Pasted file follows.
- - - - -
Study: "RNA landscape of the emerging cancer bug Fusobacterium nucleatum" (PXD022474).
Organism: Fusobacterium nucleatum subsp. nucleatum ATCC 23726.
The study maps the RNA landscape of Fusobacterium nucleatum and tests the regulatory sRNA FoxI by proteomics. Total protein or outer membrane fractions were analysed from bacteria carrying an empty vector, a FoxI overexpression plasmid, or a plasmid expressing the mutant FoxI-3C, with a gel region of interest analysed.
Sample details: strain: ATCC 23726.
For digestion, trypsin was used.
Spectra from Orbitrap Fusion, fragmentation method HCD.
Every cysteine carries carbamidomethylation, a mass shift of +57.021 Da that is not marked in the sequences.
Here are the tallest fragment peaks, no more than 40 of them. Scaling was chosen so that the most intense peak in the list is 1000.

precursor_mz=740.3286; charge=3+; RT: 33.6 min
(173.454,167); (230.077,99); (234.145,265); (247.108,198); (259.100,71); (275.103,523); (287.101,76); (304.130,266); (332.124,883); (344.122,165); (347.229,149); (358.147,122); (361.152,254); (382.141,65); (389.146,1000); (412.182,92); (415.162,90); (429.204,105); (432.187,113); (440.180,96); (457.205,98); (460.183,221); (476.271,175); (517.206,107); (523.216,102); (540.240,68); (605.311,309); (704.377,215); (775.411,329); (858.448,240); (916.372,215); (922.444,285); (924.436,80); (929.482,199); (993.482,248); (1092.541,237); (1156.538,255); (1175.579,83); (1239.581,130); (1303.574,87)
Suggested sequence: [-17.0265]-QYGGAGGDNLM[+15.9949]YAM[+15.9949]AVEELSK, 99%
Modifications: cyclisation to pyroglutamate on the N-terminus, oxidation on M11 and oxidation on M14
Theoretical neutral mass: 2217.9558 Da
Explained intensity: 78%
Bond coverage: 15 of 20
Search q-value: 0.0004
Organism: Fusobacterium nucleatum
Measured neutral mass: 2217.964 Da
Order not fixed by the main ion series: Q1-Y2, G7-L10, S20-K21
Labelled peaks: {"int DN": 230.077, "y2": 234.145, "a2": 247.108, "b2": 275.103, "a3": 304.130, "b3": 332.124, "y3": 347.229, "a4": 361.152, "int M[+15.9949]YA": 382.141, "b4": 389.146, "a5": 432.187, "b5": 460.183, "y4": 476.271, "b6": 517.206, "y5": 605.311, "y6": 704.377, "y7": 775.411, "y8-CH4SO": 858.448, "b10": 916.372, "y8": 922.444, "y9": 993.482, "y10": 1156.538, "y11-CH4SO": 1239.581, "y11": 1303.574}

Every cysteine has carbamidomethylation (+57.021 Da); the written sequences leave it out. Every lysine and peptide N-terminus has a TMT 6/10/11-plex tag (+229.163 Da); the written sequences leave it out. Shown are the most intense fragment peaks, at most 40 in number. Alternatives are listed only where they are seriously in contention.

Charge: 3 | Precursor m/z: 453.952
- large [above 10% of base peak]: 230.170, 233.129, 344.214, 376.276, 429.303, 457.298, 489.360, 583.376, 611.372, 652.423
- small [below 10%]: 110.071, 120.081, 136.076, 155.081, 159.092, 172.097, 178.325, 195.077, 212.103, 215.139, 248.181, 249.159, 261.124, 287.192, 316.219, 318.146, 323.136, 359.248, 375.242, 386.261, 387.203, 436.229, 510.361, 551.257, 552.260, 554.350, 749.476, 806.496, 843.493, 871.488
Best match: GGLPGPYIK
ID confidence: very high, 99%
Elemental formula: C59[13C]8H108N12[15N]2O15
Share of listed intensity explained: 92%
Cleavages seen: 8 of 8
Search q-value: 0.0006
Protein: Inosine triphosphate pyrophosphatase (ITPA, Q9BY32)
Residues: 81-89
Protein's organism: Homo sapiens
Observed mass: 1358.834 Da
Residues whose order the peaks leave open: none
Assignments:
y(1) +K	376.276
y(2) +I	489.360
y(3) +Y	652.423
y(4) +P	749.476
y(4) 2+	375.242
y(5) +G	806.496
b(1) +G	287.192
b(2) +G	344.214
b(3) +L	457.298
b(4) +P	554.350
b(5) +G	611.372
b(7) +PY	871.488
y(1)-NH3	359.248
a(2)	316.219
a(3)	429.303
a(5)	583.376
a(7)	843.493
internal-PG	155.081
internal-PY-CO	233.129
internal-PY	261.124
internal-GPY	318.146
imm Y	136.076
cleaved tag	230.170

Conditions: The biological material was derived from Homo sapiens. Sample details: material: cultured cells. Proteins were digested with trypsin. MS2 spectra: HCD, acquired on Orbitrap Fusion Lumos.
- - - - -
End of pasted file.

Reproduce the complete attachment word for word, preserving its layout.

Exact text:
Study: "RNA landscape of the emerging cancer bug Fusobacterium nucleatum" (PXD022474).
Organism: Fusobacterium nucleatum subsp. nucleatum ATCC 23726.
The study maps the RNA landscape of Fusobacterium nucleatum and tests the regulatory sRNA FoxI by proteomics. Total protein or outer membrane fractions were analysed from bacteria carrying an empty vector, a FoxI overexpression plasmid, or a plasmid expressing the mutant FoxI-3C, with a gel region of interest analysed.
Sample details: strain: ATCC 23726.
For digestion, trypsin was used.
Spectra from Orbitrap Fusion, fragmentation method HCD.
Every cysteine carries carbamidomethylation, a mass shift of +57.021 Da that is not marked in the sequences.
Here are the tallest fragment peaks, no more than 40 of them. Scaling was chosen so that the most intense peak in the list is 1000.

precursor_mz=740.3286; charge=3+; RT: 33.6 min
(173.454,167); (230.077,99); (234.145,265); (247.108,198); (259.100,71); (275.103,523); (287.101,76); (304.130,266); (332.124,883); (344.122,165); (347.229,149); (358.147,122); (361.152,254); (382.141,65); (389.146,1000); (412.182,92); (415.162,90); (429.204,105); (432.187,113); (440.180,96); (457.205,98); (460.183,221); (476.271,175); (517.206,107); (523.216,102); (540.240,68); (605.311,309); (704.377,215); (775.411,329); (858.448,240); (916.372,215); (922.444,285); (924.436,80); (929.482,199); (993.482,248); (1092.541,237); (1156.538,255); (1175.579,83); (1239.581,130); (1303.574,87)
Suggested sequence: [-17.0265]-QYGGAGGDNLM[+15.9949]YAM[+15.9949]AVEELSK, 99%
Modifications: cyclisation to pyroglutamate on the N-terminus, oxidation on M11 and oxidation on M14
Theoretical neutral mass: 2217.9558 Da
Explained intensity: 78%
Bond coverage: 15 of 20
Search q-value: 0.0004
Organism: Fusobacterium nucleatum
Measured neutral mass: 2217.964 Da
Order not fixed by the main ion series: Q1-Y2, G7-L10, S20-K21
Labelled peaks: {"int DN": 230.077, "y2": 234.145, "a2": 247.108, "b2": 275.103, "a3": 304.130, "b3": 332.124, "y3": 347.229, "a4": 361.152, "int M[+15.9949]YA": 382.141, "b4": 389.146, "a5": 432.187, "b5": 460.183, "y4": 476.271, "b6": 517.206, "y5": 605.311, "y6": 704.377, "y7": 775.411, "y8-CH4SO": 858.448, "b10": 916.372, "y8": 922.444, "y9": 993.482, "y10": 1156.538, "y11-CH4SO": 1239.581, "y11": 1303.574}

Every cysteine has carbamidomethylation (+57.021 Da); the written sequences leave it out. Every lysine and peptide N-terminus has a TMT 6/10/11-plex tag (+229.163 Da); the written sequences leave it out. Shown are the most intense fragment peaks, at most 40 in number. Alternatives are listed only where they are seriously in contention.

Charge: 3 | Precursor m/z: 453.952
- large [above 10% of base peak]: 230.170, 233.129, 344.214, 376.276, 429.303, 457.298, 489.360, 583.376, 611.372, 652.423
- small [below 10%]: 110.071, 120.081, 136.076, 155.081, 159.092, 172.097, 178.325, 195.077, 212.103, 215.139, 248.181, 249.159, 261.124, 287.192, 316.219, 318.146, 323.136, 359.248, 375.242, 386.261, 387.203, 436.229, 510.361, 551.257, 552.260, 554.350, 749.476, 806.496, 843.493, 871.488
Best match: GGLPGPYIK
ID confidence: very high, 99%
Elemental formula: C59[13C]8H108N12[15N]2O15
Share of listed intensity explained: 92%
Cleavages seen: 8 of 8
Search q-value: 0.0006
Protein: Inosine triphosphate pyrophosphatase (ITPA, Q9BY32)
Residues: 81-89
Protein's organism: Homo sapiens
Observed mass: 1358.834 Da
Residues whose order the peaks leave open: none
Assignments:
y(1) +K	376.276
y(2) +I	489.360
y(3) +Y	652.423
y(4) +P	749.476
y(4) 2+	375.242
y(5) +G	806.496
b(1) +G	287.192
b(2) +G	344.214
b(3) +L	457.298
b(4) +P	554.350
b(5) +G	611.372
b(7) +PY	871.488
y(1)-NH3	359.248
a(2)	316.219
a(3)	429.303
a(5)	583.376
a(7)	843.493
internal-PG	155.081
internal-PY-CO	233.129
internal-PY	261.124
internal-GPY	318.146
imm Y	136.076
cleaved tag	230.170

Conditions: The biological material was derived from Homo sapiens. Sample details: material: cultured cells. Proteins were digested with trypsin. MS2 spectra: HCD, acquired on Orbitrap Fusion Lumos.